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Reaching the refereeing summit: What does it take?

About UEFA

UEFA has unveiled the second episode of its new four-part series – ‘Man in the Middle’ – examining the personal and professional lives of Europe’s top referees. Read about the psychology of refereeing, a crucial issue featured in this second episode, in the first of a two-part article.

Ambassadors protecting football’s image…guardians of football’s laws…managers of people and impartial decision-makers on the field…lovers of football.

Europe’s elite referees are a special breed who undertake one of the toughest jobs in the modern-day game.

‘Man in the Middle’, a new four-part UEFA.tv series currently being released in weekly episodes, gives a unique insight into the personal and professional lives of 16 top referees over an 18-month period from February 2019 to August 2020 – highlighting in particular what it takes to be a match official in the UEFA Champions League.


Episode two, released on Monday, takes an in-depth look into the psychology of refereeing - why referees take up the role, and how they have to learn to deal with the various pressures and demands of the job.

In the first of a two-part series of extracts from Episode two, we focus on how referees become referees, how they cope with pressure, and the social and psychological influence on referees, through the thoughts and words of:

- Stuart Carrington, English university lecturer and author of the book Blowing The Whistle: The Psychology of Football Refereeing

- Roberto Rosetti, chairman of UEFA’s Referees Committee

- UEFA Champions League referees Björn Kuipers (Netherlands), Ovidiu Hațegan (Romania), Szymon Marciniak (Poland) and Gianluca Rocchi (Italy)

What makes a referee?

Stuart Carrington: "There is no set criteria for the sort of person that needs to be a referee, and there’s definitely no overriding trend. I guess the one theme, if you like, that all referees will have is a love of the game, and that can’t be underestimated."

Feeling the passion

Ovidi Hategan awards a penalty to Jadon Sancho of Dortmund

Roberto Rosetti: "Football was my life, and at the beginning, refereeing was just an experience, and then it became more and more of a thing that I really enjoyed.

I think that for a 16-year-old boy, going onto the field of play and making decisions, alone, in the middle of a football match, with 22 players, parents, spectators, is a good school of life for making decisions."

Ovidiu Hațegan: "On the other side of my street, we had a pitch, so I was lucky because every day when I went out of the house, I would see the pitch. I was in love, immediately.

When I was 14 or 15, a colleague - his father was a referee back then, and he insisted: 'Come on, let’s do the course.' I said: 'Why? I don’t want to be a referee; I don’t like being a referee.' He convinced me, and I did the course; it lasted almost five months. The first moment that I held a whistle in my hand, and I blew the whistle, I really liked it, so I said: 'Wow! It’s really nice, it’s a different way of seeing football', but I loved it."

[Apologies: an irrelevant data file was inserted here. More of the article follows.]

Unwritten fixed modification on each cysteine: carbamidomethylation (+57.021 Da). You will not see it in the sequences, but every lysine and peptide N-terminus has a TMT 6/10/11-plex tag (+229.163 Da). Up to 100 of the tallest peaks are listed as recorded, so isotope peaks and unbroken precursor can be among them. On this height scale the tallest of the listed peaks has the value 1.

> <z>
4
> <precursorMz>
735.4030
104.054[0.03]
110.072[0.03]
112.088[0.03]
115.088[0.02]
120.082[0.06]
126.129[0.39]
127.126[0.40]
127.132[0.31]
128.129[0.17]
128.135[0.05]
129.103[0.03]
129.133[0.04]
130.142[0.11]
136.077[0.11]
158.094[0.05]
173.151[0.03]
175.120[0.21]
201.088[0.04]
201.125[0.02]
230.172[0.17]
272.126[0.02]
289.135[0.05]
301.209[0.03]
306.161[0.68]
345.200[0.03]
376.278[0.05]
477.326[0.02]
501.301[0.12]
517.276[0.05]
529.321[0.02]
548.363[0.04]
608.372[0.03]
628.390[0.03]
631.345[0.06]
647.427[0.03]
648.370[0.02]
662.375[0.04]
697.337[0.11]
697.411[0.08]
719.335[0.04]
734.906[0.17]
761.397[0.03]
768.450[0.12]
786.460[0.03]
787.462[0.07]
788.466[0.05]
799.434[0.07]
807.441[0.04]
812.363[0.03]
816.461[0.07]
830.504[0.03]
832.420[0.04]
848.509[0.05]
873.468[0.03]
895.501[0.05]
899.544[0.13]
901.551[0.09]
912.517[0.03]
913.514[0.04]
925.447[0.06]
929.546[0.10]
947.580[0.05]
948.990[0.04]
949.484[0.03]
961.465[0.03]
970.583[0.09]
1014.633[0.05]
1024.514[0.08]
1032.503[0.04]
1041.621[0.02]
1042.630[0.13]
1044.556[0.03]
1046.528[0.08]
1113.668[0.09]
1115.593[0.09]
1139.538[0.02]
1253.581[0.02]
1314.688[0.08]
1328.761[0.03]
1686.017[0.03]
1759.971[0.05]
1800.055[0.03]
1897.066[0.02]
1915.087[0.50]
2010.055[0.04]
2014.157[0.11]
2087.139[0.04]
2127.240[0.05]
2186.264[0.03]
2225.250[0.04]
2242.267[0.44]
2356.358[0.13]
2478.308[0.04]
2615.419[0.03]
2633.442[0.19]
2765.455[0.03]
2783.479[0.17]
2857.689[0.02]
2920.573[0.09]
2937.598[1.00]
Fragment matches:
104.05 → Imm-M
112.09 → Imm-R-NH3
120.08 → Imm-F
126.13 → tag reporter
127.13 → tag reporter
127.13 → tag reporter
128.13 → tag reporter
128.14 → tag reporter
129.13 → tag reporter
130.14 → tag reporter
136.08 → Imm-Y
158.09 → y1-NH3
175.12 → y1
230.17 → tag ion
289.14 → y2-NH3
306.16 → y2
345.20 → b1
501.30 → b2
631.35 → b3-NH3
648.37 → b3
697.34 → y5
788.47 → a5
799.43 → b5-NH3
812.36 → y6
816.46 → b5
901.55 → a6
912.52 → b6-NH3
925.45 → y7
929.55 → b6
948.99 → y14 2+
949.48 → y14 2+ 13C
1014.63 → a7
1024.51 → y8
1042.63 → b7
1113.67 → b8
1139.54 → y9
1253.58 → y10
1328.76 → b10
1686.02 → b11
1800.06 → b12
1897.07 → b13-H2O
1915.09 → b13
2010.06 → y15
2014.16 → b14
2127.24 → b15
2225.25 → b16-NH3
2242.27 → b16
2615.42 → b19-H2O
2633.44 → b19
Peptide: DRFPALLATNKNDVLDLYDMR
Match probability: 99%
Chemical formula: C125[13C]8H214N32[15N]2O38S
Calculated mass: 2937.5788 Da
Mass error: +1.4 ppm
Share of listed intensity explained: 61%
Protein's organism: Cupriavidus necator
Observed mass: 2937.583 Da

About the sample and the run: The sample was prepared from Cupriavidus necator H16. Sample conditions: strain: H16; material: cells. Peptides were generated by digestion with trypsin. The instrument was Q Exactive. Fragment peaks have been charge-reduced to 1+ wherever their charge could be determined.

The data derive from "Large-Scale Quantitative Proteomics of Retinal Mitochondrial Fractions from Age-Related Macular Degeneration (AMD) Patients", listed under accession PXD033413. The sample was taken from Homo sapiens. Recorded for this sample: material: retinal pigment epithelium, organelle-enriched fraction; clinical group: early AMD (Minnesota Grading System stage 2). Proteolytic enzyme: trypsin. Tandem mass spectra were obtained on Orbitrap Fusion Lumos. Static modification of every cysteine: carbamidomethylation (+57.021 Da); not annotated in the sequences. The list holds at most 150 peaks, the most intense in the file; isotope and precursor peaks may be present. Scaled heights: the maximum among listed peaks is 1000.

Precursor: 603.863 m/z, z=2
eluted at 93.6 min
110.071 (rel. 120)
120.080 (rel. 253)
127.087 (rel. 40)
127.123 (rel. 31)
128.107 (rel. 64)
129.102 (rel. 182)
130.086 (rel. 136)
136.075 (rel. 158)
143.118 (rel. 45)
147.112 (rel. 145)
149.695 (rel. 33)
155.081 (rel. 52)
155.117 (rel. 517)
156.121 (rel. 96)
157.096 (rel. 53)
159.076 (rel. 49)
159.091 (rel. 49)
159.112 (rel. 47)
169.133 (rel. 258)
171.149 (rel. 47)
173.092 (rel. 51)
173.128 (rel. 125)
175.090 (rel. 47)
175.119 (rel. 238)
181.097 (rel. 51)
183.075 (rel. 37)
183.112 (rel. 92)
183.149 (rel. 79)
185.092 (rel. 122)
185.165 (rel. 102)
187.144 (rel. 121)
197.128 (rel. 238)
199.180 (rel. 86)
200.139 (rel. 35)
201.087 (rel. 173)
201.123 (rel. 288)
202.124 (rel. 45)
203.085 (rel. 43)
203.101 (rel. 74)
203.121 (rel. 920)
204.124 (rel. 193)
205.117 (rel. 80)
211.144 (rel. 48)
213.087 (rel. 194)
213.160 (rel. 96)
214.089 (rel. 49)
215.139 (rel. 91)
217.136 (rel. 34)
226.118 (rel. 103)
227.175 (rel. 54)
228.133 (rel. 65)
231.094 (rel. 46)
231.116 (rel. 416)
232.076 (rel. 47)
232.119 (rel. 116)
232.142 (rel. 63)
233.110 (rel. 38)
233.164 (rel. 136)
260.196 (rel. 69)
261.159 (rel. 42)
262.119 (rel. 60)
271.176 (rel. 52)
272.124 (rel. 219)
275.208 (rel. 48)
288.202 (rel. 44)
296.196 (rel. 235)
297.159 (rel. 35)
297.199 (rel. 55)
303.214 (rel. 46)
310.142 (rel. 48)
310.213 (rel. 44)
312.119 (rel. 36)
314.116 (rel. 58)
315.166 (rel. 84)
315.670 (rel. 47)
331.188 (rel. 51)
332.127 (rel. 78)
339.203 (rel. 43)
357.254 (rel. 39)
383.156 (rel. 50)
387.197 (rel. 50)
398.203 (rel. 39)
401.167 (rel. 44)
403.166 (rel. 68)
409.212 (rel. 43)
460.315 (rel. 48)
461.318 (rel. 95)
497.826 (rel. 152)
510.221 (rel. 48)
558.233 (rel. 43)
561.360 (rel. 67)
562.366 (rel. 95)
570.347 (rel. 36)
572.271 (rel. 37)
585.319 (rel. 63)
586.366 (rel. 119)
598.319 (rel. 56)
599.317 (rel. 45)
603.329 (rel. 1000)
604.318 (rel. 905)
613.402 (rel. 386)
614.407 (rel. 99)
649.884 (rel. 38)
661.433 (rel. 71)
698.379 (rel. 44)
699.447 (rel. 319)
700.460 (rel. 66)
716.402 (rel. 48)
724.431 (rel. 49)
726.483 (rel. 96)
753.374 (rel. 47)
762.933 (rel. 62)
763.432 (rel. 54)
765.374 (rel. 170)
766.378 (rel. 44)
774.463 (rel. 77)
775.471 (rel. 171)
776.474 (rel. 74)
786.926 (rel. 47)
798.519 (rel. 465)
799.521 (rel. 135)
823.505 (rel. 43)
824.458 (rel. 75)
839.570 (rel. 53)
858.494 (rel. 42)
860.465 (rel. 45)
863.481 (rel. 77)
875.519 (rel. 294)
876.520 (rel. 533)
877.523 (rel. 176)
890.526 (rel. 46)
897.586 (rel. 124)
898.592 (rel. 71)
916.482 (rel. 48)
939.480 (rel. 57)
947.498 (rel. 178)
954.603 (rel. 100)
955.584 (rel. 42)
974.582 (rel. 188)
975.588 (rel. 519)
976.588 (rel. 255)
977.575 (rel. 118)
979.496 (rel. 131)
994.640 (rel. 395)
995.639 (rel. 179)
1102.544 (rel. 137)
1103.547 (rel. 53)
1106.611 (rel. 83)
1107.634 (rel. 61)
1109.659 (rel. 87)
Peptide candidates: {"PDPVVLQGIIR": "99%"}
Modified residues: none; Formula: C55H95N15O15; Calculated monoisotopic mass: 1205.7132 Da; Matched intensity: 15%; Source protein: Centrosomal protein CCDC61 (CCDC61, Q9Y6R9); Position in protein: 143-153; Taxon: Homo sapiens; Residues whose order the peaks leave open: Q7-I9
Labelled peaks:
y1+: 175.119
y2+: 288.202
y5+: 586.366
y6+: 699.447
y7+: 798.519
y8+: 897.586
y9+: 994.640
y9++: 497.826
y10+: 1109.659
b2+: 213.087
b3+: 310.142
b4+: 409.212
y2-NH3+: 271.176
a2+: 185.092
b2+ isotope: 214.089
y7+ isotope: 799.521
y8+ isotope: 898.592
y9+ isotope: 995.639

Gianluca Rocchi: "I became a referee because my passion for football was at a very, very high level. Without passion, it’s impossible to do anything."

Total focus – coping with pressure

Rosetti: "When you are on the field of play, you are totally focused on what’s going on … so the only point is really to make the correct decisions. You don’t care about pressure, you don’t care about all of what is around football, and you are professional.

"You have no time to think, you just have to be in the perfect position, and to see, and then to make decisions…only this."

Björn Kuipers: "I think all top athletes, all top sportspeople are under a certain amount of pressure, they need a certain amount of pressure, because if they don’t feel the pressure they cannot perform.

"Everybody needs a certain amount of stress to perform. It’s the same with top referees. I’ve been a referee for 30 years already, so if you get older and more experienced, you can deal with more pressure. When I was a younger referee, it was much harder to deal with this pressure."

Decision-makers…and human beings

Gianluca Rocchi refereed Chelsea vs Ajax last season

Carrington: "Making decisions, for a referee, is essentially what they’re there for. And referees are very aware that their job is to make decisions that may not be popular. Regarding whether it’s harder or more difficult to make two decisions in quick succession, I believe the answer is yes, it is harder. And the reason is because of the social influence that a referee may perceive that they’re going to have or receive as a consequence.

"When a referee goes onto a football pitch, they are impartial. However, they are human beings and that means that there’s a certain social influence, but there’s also a psychological influence on them.

"If 60,000 people are shouting for something, you might want to be seen as impartial,

because if you don’t, you might be worried that the home crowd are going to go away thinking that you favoured the away team. And that’s the social influence on a referee."

Szymon Marciniak: "We are not robots, we are only humans… Even after so many games, there’s always something we can make better and we can improve."

Rocchi: "I think that every time you are on the field of play, you are exactly the same man as you are off the field of play. You can’t change anything. If every decision, you are ready to make the decision, then you are free.

"‘Free’ is a very important word. It means whistling what you see, not whistling what you see and thinking about it. So, when you whistle ‘free’ and when you speak with the players ‘free’, without problems, I think everyone can accept you. I think this is the best approach for the referee."

Watch episode two of 'Man in the Middle' now

Catch up on episode one here